Route 66 in the News
Forgotten Highway Rivals Route 66 in Historical Interest
PITTSBURG, Kan. - The old Jefferson Highway was the first road to traverse North America from north to south and possibly the first dedicated international highway in the world.
So why is it nearly forgotten while Route 66 — which is not nearly so historic or as long — is celebrated with festivals and tons of memorabilia?
“It’s because of that TV show in the 1960s and its hit theme song,” said Mike Conlin, a native of Canada who now lives in Metairie, La. “We need a song about the Jefferson Highway.” With or without a song, it is Conlin’s mission to make the Jefferson Highway famous again.
Conlin and his friend Gary Augustine of Prince George, British Columbia, made their 2,373-mile “Pine to Palm ’09” road trip to raise awareness of the highway.
“We’re also finding out about all the places along the highway, things that would make people want to stop and visit while they’re driving along the route,” Conlin said.
He and Augustine, who started their trip Nov. 4, recently were in Franklin and Pittsburg to visit sites along the old highway.
The highway was conceived at a meeting in New Orleans in 1915 and dedicated in 1919.
The northern end was in Winnipeg, Manitoba, and the route traveled through Minnesota, Iowa, Missouri, Kansas, Oklahoma, Arkansas and Texas before ending in New Orleans.
No federal funds were used in its construction. “It was financed by township money and private money,” said Randy Roberts, a librarian at Pittsburg State University. Roberts and Phyllis Bitner were Conlin and Augustine’s guides while they stopped in Kansas.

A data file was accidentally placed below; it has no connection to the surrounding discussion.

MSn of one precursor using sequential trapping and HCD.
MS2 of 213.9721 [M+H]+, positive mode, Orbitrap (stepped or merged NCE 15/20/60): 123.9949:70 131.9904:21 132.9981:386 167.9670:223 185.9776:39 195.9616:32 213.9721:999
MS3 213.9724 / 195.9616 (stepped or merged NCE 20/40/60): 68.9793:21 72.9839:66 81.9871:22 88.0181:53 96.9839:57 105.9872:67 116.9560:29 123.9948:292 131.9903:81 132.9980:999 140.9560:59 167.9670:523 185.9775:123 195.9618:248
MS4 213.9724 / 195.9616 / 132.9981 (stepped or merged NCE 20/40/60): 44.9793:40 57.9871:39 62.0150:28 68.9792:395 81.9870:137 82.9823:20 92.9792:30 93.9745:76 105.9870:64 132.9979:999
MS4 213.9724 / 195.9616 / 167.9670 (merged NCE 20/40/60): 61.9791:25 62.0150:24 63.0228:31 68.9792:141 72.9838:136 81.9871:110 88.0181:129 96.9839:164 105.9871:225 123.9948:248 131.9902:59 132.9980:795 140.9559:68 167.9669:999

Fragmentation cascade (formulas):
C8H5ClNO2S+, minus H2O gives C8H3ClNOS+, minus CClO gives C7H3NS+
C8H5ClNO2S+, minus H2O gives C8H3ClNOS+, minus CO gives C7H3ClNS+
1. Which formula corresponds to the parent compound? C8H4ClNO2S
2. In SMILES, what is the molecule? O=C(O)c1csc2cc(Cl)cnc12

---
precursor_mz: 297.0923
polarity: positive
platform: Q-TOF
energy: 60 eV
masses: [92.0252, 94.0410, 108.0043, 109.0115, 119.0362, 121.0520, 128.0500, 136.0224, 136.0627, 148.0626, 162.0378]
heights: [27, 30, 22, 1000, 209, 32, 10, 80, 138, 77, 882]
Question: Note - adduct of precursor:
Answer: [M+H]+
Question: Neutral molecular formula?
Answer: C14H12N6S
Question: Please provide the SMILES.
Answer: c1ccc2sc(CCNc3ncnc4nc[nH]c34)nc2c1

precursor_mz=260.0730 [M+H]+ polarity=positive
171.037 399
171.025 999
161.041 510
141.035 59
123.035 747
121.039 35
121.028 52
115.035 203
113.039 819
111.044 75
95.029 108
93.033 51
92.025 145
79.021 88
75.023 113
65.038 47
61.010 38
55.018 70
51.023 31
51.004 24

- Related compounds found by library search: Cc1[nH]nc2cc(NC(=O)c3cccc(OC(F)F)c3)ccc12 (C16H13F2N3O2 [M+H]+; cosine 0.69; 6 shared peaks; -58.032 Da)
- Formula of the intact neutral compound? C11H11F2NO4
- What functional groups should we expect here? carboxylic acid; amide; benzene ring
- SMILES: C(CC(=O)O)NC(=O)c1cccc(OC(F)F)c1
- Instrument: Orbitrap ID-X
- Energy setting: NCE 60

“Imagine a highway being built that way today.” There was a rivalry between Missouri and Kansas, who both wanted the highway, and between sites in eastern and western Kansas.
“The rivalry between the two Kansas groups actually got more contentious than the one between Kansas and Missouri,” Roberts said. The eastern part of the state won, and Pittsburg was one of the stops on the highway.
“It went straight down Broadway, south to Centennial, then east, past the location of the current Mount Carmel Regional Medical Center, then south to Opolis,” Roberts said. “By the 1920s there were big poles on Broadway to mark it. I’ve been told there’s still one highway marker somewhere in Crawford County, but I don’t know where it is.
If anybody does know, I hope they get in touch with me.”
The current Parrot Bey, 408 N. Locust, was the site of the Jefferson Highway Garage. Bitner and Roberts took Conlin and Augustine to lunch at the Corner Bistro.
The bistro’s parking lot was once the site of a depot for Jefferson Bus Lines, named for the highway.
Conlin said he became interested in the highway about three years ago after reading a newspaper article about it.
“A piece of it runs through Metairie,” he said. “I was homesick for Canada, and when I found out the highway started in Winnipeg, I felt a connection to it. I’m a mapmaker by trade, so I researched it and made a map of it.
Then I decided to drive it and see where it goes.”
The two were in Carthage, Mo., before coming to Pittsburg.
“A section of Route 66 runs right on top of the Jefferson Highway at Carthage,” Conlin said. “But a lot of the old highway route in Missouri is gravel today.”
He and Augustine completed their trip Tuesday in New Orleans.
Conlin now must sort through all the notes and materials he collected on the trip.
“It will take me months to know all the stuff I’ve got,” he said. “It would be nice to do a documentary about this, but I haven’t had time to take the video camera out of the bag.”
~Nikki Patrick, Associated Press